Peg Dahl (Zoey Deutch) is a natural born hustler. Although smart enough to land a place at a top-tier college she screws up. After a disastrous scheme to earn tuition money lands Peg in jail she eventually emerges with no prospects and crippling debt. That is when Peg hits on the idea to start her own debt collection agency. She recruits a group of similarly outcast go-getting hustlers to form a profitable business and along the way sparks an unlikely romance with the state prosecutor (Jermaine Fowler) that first put her in jail. Unfortunately Peg also crosses paths with the state’s most ruthless debt kingpin (Jai Courtney) who proceeds to wreck her life.
Buffaloed never quite reconciles its conflicting desires to make the audience like Peg in spite of her flaws and condemn a broken system that enables someone this mercenary to profit off other's misfortune. Nevertheless thanks to a snappy script, sincere empathy for a certain kind of underdog and above all a career-best ebullient turn from lead Zoey Deutch it is a wild ride that raises some sobering points along the way. Specifically about how widespread debt has become and how frighteningly easy it is for unscrupulous leeches to profit off it. All quite legally of course. If the film sometimes feels like a more grounded, low-stakes variation on The Wolf of Wall Street (2013) only with a protagonist that is easier to like that might be because screenwriter Brian Sacca appeared as an actor in the Martin Scorsese film.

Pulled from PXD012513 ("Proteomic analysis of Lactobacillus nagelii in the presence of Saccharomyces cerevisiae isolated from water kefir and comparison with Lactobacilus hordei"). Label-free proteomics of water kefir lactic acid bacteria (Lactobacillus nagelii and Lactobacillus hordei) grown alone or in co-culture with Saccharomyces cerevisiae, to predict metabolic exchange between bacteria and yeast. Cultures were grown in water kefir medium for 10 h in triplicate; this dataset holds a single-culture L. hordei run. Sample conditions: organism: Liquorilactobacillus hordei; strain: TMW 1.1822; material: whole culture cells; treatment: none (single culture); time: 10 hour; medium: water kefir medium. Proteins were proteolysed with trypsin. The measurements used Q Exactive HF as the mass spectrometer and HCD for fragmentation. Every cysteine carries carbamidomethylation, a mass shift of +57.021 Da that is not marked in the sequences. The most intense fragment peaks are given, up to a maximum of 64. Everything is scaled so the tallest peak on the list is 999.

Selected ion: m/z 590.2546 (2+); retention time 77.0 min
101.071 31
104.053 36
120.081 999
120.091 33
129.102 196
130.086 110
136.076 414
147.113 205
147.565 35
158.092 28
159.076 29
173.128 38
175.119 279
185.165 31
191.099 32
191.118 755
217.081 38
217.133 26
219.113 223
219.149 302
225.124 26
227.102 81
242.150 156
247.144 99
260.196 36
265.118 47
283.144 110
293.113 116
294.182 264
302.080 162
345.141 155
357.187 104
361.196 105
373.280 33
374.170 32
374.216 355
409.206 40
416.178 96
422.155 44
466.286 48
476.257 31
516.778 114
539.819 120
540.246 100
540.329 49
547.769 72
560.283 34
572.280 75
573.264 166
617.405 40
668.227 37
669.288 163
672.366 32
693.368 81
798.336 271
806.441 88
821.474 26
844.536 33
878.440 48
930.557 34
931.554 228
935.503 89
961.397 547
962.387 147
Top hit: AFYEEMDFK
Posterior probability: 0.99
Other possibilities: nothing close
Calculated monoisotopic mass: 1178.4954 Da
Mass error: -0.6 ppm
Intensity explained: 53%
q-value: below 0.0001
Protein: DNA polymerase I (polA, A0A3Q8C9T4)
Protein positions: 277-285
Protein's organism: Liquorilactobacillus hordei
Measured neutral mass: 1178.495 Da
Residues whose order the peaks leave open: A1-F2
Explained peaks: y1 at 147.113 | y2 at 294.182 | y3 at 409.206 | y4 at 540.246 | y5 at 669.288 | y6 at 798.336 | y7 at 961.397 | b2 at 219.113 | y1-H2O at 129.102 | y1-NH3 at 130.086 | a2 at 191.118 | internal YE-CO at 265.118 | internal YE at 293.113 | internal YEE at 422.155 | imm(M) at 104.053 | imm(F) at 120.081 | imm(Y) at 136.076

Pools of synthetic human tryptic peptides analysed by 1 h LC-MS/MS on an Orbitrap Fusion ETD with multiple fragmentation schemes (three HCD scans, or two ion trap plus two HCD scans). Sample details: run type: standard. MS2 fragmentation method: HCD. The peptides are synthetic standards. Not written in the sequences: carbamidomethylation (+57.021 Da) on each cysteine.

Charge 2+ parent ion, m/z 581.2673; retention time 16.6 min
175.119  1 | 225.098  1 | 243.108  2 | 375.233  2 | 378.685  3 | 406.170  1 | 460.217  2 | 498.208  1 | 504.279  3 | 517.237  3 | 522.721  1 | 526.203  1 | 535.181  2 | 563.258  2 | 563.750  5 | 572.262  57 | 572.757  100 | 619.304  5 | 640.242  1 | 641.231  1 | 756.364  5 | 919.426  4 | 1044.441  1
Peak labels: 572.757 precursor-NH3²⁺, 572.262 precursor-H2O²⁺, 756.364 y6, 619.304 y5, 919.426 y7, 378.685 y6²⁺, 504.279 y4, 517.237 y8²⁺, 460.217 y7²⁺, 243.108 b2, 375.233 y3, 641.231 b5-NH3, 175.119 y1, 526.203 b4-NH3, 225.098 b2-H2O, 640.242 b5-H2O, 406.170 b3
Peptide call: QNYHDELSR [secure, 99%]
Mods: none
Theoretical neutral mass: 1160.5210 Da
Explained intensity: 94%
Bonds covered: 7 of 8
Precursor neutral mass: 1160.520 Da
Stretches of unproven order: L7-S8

Running with a mantra ("debt never dies") guaranteed to strike terror into the hearts of students everywhere, Buffaloed, again like the Scorsese film, presents characters that embrace grifting as a way of life, arguing it is the only way to survive in the crazy dog eat dog capitalist mania of modern America. Peg, while just as willing as her adversaries to exploit those drowning in debt, is presented as a few notches above slimeballs like Jai Courtney's character Wizz. She aims to avoid the violence and intimidation routinely associated with debt collection and instead sell ‘customers’ on peace of mind with the promise of a debt-free future. While making a tidy profit. Deutch's amiability combined with Sacca's disarmingly empathetic, if inconsistent, script just about sells us on the notion that Peg is not so much evil as in denial as to the monstrous side-effects of her otherwise good intentions. Or blind to the fact her mercenary nature might soon turn her into a monster.
Leavening its cynicism with a tender heart Buffaloed's third act moves away from its initial trajectory of the rise and fall of a scam artist and instead refashions Peg into an almost Frank Capra-esque hero (or more likely, antihero) sticking it to the true jackals of the debt game. Even so the script’s inherent ambiguity resurfaces at the fadeout with yet another reference to The Wolf of Wall Street that has the viewer leaving an otherwise amiable comedy feeling rather queasy.